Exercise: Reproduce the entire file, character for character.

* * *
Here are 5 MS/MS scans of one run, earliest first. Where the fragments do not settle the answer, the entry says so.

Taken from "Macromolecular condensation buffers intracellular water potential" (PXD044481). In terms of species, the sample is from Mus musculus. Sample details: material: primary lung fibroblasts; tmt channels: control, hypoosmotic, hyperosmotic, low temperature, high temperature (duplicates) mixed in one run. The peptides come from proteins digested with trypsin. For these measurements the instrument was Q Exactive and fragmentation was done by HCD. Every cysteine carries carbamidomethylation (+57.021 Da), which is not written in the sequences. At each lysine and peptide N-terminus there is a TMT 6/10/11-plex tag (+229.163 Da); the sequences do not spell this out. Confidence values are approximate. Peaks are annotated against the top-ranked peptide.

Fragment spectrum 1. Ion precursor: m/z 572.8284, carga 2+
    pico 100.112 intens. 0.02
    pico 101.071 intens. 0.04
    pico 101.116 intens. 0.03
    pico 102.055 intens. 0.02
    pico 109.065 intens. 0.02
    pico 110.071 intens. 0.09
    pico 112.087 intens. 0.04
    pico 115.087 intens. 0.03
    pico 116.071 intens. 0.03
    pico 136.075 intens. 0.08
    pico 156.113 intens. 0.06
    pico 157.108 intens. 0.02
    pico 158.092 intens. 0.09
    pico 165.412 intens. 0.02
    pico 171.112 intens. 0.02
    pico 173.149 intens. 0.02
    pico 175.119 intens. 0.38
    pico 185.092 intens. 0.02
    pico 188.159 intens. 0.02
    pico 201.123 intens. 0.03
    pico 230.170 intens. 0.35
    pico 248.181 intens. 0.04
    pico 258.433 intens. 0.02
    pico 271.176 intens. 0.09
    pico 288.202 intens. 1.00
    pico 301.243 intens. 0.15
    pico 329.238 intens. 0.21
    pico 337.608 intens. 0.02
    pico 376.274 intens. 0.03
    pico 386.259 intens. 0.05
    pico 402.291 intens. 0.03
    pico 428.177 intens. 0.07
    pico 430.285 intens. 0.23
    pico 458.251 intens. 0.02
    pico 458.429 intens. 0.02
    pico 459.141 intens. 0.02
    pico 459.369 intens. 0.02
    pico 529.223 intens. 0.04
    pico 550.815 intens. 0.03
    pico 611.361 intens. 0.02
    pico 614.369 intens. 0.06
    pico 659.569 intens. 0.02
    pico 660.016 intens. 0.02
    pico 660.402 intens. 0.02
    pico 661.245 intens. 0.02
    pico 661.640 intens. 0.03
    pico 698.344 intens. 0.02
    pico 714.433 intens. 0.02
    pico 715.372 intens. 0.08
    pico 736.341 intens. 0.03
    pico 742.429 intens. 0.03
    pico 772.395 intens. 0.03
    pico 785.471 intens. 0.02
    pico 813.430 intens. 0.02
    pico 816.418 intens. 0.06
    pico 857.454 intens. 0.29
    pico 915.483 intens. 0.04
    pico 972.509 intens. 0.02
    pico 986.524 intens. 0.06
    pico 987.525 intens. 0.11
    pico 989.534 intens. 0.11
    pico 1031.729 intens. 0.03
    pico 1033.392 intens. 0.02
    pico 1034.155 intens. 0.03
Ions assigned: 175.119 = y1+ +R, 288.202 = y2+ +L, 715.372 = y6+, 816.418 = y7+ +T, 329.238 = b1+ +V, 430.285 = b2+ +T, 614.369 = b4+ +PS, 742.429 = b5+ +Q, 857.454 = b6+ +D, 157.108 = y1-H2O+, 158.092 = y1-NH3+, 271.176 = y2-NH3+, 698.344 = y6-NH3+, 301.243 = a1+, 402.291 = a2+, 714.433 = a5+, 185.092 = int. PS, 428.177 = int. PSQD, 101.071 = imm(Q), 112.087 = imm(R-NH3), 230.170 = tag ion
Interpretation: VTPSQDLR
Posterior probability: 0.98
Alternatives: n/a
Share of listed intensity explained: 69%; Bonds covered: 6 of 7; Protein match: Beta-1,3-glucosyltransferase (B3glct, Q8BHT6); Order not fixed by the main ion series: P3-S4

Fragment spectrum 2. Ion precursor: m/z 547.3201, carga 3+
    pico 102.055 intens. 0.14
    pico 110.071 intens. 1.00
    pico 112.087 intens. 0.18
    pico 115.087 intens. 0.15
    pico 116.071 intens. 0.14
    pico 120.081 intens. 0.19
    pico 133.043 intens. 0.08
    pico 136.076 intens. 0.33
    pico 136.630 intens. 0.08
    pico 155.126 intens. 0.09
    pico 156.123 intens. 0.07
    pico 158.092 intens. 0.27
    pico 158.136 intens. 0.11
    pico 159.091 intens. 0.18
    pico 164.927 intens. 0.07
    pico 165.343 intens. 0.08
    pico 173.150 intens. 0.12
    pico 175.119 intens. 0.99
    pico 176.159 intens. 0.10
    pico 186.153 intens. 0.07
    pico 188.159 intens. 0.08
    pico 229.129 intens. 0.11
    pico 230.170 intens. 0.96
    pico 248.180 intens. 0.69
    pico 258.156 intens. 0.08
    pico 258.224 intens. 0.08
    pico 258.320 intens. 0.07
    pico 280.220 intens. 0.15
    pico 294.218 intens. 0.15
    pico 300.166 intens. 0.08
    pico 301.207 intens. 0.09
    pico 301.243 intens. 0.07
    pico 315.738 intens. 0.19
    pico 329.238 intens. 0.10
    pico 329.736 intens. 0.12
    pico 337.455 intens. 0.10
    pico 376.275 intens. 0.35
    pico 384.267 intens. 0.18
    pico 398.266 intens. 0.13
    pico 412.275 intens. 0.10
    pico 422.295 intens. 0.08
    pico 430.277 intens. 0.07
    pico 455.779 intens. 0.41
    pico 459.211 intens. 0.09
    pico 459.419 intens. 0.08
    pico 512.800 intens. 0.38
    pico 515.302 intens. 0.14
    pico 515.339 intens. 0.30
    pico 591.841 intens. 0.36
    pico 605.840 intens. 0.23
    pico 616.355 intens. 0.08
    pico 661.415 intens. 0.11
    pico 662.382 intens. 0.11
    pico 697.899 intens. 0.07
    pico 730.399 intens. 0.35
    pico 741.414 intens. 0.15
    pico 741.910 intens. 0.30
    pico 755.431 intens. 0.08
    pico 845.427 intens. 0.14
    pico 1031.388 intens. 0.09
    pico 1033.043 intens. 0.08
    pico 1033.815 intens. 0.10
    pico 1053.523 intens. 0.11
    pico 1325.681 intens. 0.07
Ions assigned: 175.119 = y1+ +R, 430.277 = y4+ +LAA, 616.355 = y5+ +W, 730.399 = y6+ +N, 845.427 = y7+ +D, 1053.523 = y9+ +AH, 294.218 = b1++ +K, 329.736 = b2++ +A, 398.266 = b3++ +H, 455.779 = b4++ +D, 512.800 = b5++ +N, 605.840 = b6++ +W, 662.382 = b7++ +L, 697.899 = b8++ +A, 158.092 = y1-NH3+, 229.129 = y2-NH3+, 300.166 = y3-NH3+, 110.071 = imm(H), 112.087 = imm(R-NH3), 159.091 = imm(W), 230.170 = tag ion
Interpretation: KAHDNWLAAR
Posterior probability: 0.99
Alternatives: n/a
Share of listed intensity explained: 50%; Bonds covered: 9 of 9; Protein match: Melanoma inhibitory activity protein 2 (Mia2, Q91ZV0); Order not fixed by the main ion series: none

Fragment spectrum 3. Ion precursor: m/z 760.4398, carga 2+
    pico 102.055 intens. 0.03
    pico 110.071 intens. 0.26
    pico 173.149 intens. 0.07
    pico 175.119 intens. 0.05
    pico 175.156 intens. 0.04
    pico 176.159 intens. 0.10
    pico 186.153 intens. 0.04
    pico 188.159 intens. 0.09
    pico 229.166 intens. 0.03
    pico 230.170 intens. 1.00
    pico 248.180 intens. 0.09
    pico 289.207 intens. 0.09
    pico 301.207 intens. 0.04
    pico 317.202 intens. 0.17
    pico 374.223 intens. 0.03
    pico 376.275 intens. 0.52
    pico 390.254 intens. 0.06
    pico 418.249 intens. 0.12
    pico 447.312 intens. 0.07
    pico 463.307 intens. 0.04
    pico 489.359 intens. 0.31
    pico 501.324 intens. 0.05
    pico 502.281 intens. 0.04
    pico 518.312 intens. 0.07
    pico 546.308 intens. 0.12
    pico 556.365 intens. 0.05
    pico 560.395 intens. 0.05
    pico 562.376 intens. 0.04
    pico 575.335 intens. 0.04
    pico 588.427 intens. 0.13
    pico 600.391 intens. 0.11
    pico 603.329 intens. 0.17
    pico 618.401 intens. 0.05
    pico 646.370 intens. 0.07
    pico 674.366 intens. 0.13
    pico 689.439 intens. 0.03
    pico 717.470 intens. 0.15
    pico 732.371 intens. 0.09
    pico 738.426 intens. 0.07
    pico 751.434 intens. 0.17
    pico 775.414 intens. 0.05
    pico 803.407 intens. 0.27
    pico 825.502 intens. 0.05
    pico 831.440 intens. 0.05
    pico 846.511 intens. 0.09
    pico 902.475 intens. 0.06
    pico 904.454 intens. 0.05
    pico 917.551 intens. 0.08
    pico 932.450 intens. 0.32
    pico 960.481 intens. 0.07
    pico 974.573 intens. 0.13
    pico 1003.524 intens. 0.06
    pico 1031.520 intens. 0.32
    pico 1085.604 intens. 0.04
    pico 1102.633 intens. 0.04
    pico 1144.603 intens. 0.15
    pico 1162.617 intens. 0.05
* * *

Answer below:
Here are 5 MS/MS scans of one run, earliest first. Where the fragments do not settle the answer, the entry says so.

Taken from "Macromolecular condensation buffers intracellular water potential" (PXD044481). In terms of species, the sample is from Mus musculus. Sample details: material: primary lung fibroblasts; tmt channels: control, hypoosmotic, hyperosmotic, low temperature, high temperature (duplicates) mixed in one run. The peptides come from proteins digested with trypsin. For these measurements the instrument was Q Exactive and fragmentation was done by HCD. Every cysteine carries carbamidomethylation (+57.021 Da), which is not written in the sequences. At each lysine and peptide N-terminus there is a TMT 6/10/11-plex tag (+229.163 Da); the sequences do not spell this out. Confidence values are approximate. Peaks are annotated against the top-ranked peptide.

Fragment spectrum 1. Ion precursor: m/z 572.8284, carga 2+
    pico 100.112 intens. 0.02
    pico 101.071 intens. 0.04
    pico 101.116 intens. 0.03
    pico 102.055 intens. 0.02
    pico 109.065 intens. 0.02
    pico 110.071 intens. 0.09
    pico 112.087 intens. 0.04
    pico 115.087 intens. 0.03
    pico 116.071 intens. 0.03
    pico 136.075 intens. 0.08
    pico 156.113 intens. 0.06
    pico 157.108 intens. 0.02
    pico 158.092 intens. 0.09
    pico 165.412 intens. 0.02
    pico 171.112 intens. 0.02
    pico 173.149 intens. 0.02
    pico 175.119 intens. 0.38
    pico 185.092 intens. 0.02
    pico 188.159 intens. 0.02
    pico 201.123 intens. 0.03
    pico 230.170 intens. 0.35
    pico 248.181 intens. 0.04
    pico 258.433 intens. 0.02
    pico 271.176 intens. 0.09
    pico 288.202 intens. 1.00
    pico 301.243 intens. 0.15
    pico 329.238 intens. 0.21
    pico 337.608 intens. 0.02
    pico 376.274 intens. 0.03
    pico 386.259 intens. 0.05
    pico 402.291 intens. 0.03
    pico 428.177 intens. 0.07
    pico 430.285 intens. 0.23
    pico 458.251 intens. 0.02
    pico 458.429 intens. 0.02
    pico 459.141 intens. 0.02
    pico 459.369 intens. 0.02
    pico 529.223 intens. 0.04
    pico 550.815 intens. 0.03
    pico 611.361 intens. 0.02
    pico 614.369 intens. 0.06
    pico 659.569 intens. 0.02
    pico 660.016 intens. 0.02
    pico 660.402 intens. 0.02
    pico 661.245 intens. 0.02
    pico 661.640 intens. 0.03
    pico 698.344 intens. 0.02
    pico 714.433 intens. 0.02
    pico 715.372 intens. 0.08
    pico 736.341 intens. 0.03
    pico 742.429 intens. 0.03
    pico 772.395 intens. 0.03
    pico 785.471 intens. 0.02
    pico 813.430 intens. 0.02
    pico 816.418 intens. 0.06
    pico 857.454 intens. 0.29
    pico 915.483 intens. 0.04
    pico 972.509 intens. 0.02
    pico 986.524 intens. 0.06
    pico 987.525 intens. 0.11
    pico 989.534 intens. 0.11
    pico 1031.729 intens. 0.03
    pico 1033.392 intens. 0.02
    pico 1034.155 intens. 0.03
Ions assigned: 175.119 = y1+ +R, 288.202 = y2+ +L, 715.372 = y6+, 816.418 = y7+ +T, 329.238 = b1+ +V, 430.285 = b2+ +T, 614.369 = b4+ +PS, 742.429 = b5+ +Q, 857.454 = b6+ +D, 157.108 = y1-H2O+, 158.092 = y1-NH3+, 271.176 = y2-NH3+, 698.344 = y6-NH3+, 301.243 = a1+, 402.291 = a2+, 714.433 = a5+, 185.092 = int. PS, 428.177 = int. PSQD, 101.071 = imm(Q), 112.087 = imm(R-NH3), 230.170 = tag ion
Interpretation: VTPSQDLR
Posterior probability: 0.98
Alternatives: n/a
Share of listed intensity explained: 69%; Bonds covered: 6 of 7; Protein match: Beta-1,3-glucosyltransferase (B3glct, Q8BHT6); Order not fixed by the main ion series: P3-S4

Fragment spectrum 2. Ion precursor: m/z 547.3201, carga 3+
    pico 102.055 intens. 0.14
    pico 110.071 intens. 1.00
    pico 112.087 intens. 0.18
    pico 115.087 intens. 0.15
    pico 116.071 intens. 0.14
    pico 120.081 intens. 0.19
    pico 133.043 intens. 0.08
    pico 136.076 intens. 0.33
    pico 136.630 intens. 0.08
    pico 155.126 intens. 0.09
    pico 156.123 intens. 0.07
    pico 158.092 intens. 0.27
    pico 158.136 intens. 0.11
    pico 159.091 intens. 0.18
    pico 164.927 intens. 0.07
    pico 165.343 intens. 0.08
    pico 173.150 intens. 0.12
    pico 175.119 intens. 0.99
    pico 176.159 intens. 0.10
    pico 186.153 intens. 0.07
    pico 188.159 intens. 0.08
    pico 229.129 intens. 0.11
    pico 230.170 intens. 0.96
    pico 248.180 intens. 0.69
    pico 258.156 intens. 0.08
    pico 258.224 intens. 0.08
    pico 258.320 intens. 0.07
    pico 280.220 intens. 0.15
    pico 294.218 intens. 0.15
    pico 300.166 intens. 0.08
    pico 301.207 intens. 0.09
    pico 301.243 intens. 0.07
    pico 315.738 intens. 0.19
    pico 329.238 intens. 0.10
    pico 329.736 intens. 0.12
    pico 337.455 intens. 0.10
    pico 376.275 intens. 0.35
    pico 384.267 intens. 0.18
    pico 398.266 intens. 0.13
    pico 412.275 intens. 0.10
    pico 422.295 intens. 0.08
    pico 430.277 intens. 0.07
    pico 455.779 intens. 0.41
    pico 459.211 intens. 0.09
    pico 459.419 intens. 0.08
    pico 512.800 intens. 0.38
    pico 515.302 intens. 0.14
    pico 515.339 intens. 0.30
    pico 591.841 intens. 0.36
    pico 605.840 intens. 0.23
    pico 616.355 intens. 0.08
    pico 661.415 intens. 0.11
    pico 662.382 intens. 0.11
    pico 697.899 intens. 0.07
    pico 730.399 intens. 0.35
    pico 741.414 intens. 0.15
    pico 741.910 intens. 0.30
    pico 755.431 intens. 0.08
    pico 845.427 intens. 0.14
    pico 1031.388 intens. 0.09
    pico 1033.043 intens. 0.08
    pico 1033.815 intens. 0.10
    pico 1053.523 intens. 0.11
    pico 1325.681 intens. 0.07
Ions assigned: 175.119 = y1+ +R, 430.277 = y4+ +LAA, 616.355 = y5+ +W, 730.399 = y6+ +N, 845.427 = y7+ +D, 1053.523 = y9+ +AH, 294.218 = b1++ +K, 329.736 = b2++ +A, 398.266 = b3++ +H, 455.779 = b4++ +D, 512.800 = b5++ +N, 605.840 = b6++ +W, 662.382 = b7++ +L, 697.899 = b8++ +A, 158.092 = y1-NH3+, 229.129 = y2-NH3+, 300.166 = y3-NH3+, 110.071 = imm(H), 112.087 = imm(R-NH3), 159.091 = imm(W), 230.170 = tag ion
Interpretation: KAHDNWLAAR
Posterior probability: 0.99
Alternatives: n/a
Share of listed intensity explained: 50%; Bonds covered: 9 of 9; Protein match: Melanoma inhibitory activity protein 2 (Mia2, Q91ZV0); Order not fixed by the main ion series: none

Fragment spectrum 3. Ion precursor: m/z 760.4398, carga 2+
    pico 102.055 intens. 0.03
    pico 110.071 intens. 0.26
    pico 173.149 intens. 0.07
    pico 175.119 intens. 0.05
    pico 175.156 intens. 0.04
    pico 176.159 intens. 0.10
    pico 186.153 intens. 0.04
    pico 188.159 intens. 0.09
    pico 229.166 intens. 0.03
    pico 230.170 intens. 1.00
    pico 248.180 intens. 0.09
    pico 289.207 intens. 0.09
    pico 301.207 intens. 0.04
    pico 317.202 intens. 0.17
    pico 374.223 intens. 0.03
    pico 376.275 intens. 0.52
    pico 390.254 intens. 0.06
    pico 418.249 intens. 0.12
    pico 447.312 intens. 0.07
    pico 463.307 intens. 0.04
    pico 489.359 intens. 0.31
    pico 501.324 intens. 0.05
    pico 502.281 intens. 0.04
    pico 518.312 intens. 0.07
    pico 546.308 intens. 0.12
    pico 556.365 intens. 0.05
    pico 560.395 intens. 0.05
    pico 562.376 intens. 0.04
    pico 575.335 intens. 0.04
    pico 588.427 intens. 0.13
    pico 600.391 intens. 0.11
    pico 603.329 intens. 0.17
    pico 618.401 intens. 0.05
    pico 646.370 intens. 0.07
    pico 674.366 intens. 0.13
    pico 689.439 intens. 0.03
    pico 717.470 intens. 0.15
    pico 732.371 intens. 0.09
    pico 738.426 intens. 0.07
    pico 751.434 intens. 0.17
    pico 775.414 intens. 0.05
    pico 803.407 intens. 0.27
    pico 825.502 intens. 0.05
    pico 831.440 intens. 0.05
    pico 846.511 intens. 0.09
    pico 902.475 intens. 0.06
    pico 904.454 intens. 0.05
    pico 917.551 intens. 0.08
    pico 932.450 intens. 0.32
    pico 960.481 intens. 0.07
    pico 974.573 intens. 0.13
    pico 1003.524 intens. 0.06
    pico 1031.520 intens. 0.32
    pico 1085.604 intens. 0.04
    pico 1102.633 intens. 0.04
    pico 1144.603 intens. 0.15
    pico 1162.617 intens. 0.05